In the study Malcolm Brock, M.D., associate professor of surgery at Johns Hopkins and his team report how they combed through more than 700 surgical samples from 167 early stage, non-small cell lung cancer patients searching for specific methylation patterns linked to the disease. Tumor and lymph node tissue from 51 patients whose cancers recurred within 40 months were compared with samples from the remaining 116 patients whose cancers did not recur.
The scientists tested all the samples for methylation on seven genes linked to the development of lung cancer. Four of them - p16, H-cadherin, APC and RASSF1A - showed the highest amounts of methylation in patients whose cancers recurred. For many of the genes, the study revealed a twofold difference in methyl marks between recurrent cancers and those that did not return.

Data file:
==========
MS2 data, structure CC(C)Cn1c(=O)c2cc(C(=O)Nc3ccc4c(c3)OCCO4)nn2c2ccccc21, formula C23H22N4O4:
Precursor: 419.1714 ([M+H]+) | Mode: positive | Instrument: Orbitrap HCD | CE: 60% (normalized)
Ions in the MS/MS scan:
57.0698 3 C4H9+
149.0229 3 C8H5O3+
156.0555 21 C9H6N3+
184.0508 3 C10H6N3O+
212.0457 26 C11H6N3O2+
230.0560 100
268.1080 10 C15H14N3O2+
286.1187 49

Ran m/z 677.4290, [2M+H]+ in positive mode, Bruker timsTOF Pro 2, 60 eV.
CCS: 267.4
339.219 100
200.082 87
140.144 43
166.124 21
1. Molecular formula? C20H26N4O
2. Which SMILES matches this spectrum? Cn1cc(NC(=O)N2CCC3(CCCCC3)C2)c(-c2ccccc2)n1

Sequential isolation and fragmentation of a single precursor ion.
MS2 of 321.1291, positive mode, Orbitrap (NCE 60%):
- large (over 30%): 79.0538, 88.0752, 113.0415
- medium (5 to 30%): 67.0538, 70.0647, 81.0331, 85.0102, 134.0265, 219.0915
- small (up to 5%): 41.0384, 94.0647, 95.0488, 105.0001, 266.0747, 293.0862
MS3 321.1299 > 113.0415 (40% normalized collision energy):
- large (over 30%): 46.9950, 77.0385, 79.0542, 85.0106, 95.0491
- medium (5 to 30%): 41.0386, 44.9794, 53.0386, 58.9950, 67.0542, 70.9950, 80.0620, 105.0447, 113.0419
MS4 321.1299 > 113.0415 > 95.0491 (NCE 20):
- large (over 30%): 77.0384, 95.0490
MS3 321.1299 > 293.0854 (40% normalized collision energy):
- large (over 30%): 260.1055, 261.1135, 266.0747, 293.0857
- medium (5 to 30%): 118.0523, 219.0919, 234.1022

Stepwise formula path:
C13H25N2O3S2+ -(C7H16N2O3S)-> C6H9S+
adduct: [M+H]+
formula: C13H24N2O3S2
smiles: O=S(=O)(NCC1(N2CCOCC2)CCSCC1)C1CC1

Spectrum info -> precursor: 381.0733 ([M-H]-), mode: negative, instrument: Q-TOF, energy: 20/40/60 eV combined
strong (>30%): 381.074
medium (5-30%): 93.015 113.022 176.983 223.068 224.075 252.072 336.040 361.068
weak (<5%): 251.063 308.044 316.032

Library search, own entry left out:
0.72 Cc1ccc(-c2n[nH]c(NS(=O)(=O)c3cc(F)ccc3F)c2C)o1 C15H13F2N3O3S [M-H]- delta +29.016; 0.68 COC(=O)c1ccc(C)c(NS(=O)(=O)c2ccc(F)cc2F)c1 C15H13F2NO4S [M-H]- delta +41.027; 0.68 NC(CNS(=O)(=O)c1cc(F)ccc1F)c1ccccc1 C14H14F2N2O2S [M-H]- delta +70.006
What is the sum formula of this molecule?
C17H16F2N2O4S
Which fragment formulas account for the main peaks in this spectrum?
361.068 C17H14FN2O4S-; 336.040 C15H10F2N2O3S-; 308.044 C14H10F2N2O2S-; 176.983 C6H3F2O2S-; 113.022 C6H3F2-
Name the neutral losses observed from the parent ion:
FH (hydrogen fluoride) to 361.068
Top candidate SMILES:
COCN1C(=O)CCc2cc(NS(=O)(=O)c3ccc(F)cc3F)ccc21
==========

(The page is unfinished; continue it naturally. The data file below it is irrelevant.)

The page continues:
Brock and his colleagues also found that cancers returned even more swiftly than average for 11 patients who had higher than normal methylation in a deadly combination of two genes known as p16 and H-cadherin located in both tumor tissue and a lymph node distant from the original tumor area. Eight of the 11 patients with this methylation pattern had cancers that returned within a year. By 30 months, the remaining three patients’ cancer had also recurred.
The investigators did analyze the results to quantify the odds that a particular patient’s cancer would recur, noting a five to 25-fold increase in risk depending on the particular methylation pattern. They caution that while some of the gene markers lack statistical significance because of small sample size, odds predictions are valid for the two most promising genes - p16 and H-cadherin.
MEDICA.de; Source: Johns Hopkins Medicine